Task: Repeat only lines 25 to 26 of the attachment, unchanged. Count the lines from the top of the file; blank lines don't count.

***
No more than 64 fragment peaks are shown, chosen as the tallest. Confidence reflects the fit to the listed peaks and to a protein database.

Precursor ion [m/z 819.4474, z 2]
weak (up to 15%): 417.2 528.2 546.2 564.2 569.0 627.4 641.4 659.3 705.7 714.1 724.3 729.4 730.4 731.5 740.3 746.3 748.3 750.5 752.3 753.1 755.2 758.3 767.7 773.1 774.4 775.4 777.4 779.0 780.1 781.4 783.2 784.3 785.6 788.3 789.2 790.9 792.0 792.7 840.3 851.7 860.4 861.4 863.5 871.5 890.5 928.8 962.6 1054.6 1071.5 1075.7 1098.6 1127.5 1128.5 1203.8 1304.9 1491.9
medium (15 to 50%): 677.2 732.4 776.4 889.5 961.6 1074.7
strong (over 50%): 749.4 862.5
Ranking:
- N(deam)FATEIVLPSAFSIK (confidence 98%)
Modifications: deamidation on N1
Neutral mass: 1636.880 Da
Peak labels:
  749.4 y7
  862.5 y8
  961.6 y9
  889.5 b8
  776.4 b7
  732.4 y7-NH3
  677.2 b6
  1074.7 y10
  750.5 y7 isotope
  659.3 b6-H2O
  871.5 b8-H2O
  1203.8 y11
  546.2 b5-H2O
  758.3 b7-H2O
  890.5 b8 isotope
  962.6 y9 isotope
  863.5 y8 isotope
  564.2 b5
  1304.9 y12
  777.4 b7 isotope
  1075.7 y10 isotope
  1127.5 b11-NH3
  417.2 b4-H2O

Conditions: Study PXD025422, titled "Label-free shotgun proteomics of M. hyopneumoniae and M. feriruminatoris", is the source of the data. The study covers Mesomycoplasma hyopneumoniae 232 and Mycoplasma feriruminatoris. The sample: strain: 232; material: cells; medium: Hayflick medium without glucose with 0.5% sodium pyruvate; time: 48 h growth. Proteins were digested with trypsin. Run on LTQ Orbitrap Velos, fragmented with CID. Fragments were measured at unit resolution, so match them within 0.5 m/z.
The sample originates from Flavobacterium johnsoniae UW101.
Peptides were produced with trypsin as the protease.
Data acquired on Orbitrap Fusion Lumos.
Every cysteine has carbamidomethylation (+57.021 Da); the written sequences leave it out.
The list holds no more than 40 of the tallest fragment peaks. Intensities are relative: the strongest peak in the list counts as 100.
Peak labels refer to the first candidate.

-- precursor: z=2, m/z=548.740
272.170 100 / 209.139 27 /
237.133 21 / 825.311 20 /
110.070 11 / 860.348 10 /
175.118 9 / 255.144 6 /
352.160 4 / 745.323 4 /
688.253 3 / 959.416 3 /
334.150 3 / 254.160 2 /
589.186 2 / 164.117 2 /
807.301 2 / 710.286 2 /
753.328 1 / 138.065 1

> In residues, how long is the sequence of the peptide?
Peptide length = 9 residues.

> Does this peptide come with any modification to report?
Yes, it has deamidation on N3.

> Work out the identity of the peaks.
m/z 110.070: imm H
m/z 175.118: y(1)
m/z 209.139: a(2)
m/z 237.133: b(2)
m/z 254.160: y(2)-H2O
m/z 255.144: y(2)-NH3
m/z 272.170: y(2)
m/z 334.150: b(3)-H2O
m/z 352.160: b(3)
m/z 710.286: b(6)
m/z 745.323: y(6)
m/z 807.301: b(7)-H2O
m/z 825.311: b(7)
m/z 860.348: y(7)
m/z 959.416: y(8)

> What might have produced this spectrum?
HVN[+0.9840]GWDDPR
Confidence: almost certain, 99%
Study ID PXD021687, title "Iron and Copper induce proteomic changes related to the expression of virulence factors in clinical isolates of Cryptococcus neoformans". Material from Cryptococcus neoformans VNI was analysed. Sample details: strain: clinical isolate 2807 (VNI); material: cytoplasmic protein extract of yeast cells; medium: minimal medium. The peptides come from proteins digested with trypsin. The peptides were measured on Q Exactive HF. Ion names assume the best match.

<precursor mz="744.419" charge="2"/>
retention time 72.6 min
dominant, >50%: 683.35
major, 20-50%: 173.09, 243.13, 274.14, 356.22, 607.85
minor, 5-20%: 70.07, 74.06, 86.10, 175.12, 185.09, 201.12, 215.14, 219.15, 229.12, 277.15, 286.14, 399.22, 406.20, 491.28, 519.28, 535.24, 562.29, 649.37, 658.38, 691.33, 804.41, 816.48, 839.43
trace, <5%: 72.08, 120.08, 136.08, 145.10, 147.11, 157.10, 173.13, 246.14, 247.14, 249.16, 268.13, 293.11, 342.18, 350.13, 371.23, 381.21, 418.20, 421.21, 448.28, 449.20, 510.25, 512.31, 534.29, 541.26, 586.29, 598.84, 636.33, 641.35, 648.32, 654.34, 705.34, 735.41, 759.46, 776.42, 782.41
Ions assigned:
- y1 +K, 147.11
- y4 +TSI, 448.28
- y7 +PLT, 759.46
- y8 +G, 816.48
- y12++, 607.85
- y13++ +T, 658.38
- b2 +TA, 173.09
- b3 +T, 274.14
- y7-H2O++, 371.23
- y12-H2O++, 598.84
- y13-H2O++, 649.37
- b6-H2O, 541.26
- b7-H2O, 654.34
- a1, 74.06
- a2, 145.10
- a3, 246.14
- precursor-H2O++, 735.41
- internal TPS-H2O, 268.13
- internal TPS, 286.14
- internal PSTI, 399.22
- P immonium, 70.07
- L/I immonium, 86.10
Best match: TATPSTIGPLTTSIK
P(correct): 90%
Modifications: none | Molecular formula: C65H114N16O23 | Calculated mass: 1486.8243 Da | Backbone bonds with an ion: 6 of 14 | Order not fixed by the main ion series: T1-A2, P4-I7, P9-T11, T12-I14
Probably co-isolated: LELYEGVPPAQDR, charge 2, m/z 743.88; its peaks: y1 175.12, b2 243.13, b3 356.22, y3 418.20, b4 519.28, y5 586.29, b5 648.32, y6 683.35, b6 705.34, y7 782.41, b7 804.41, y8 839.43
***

  890.5 b8 isotope
  962.6 y9 isotope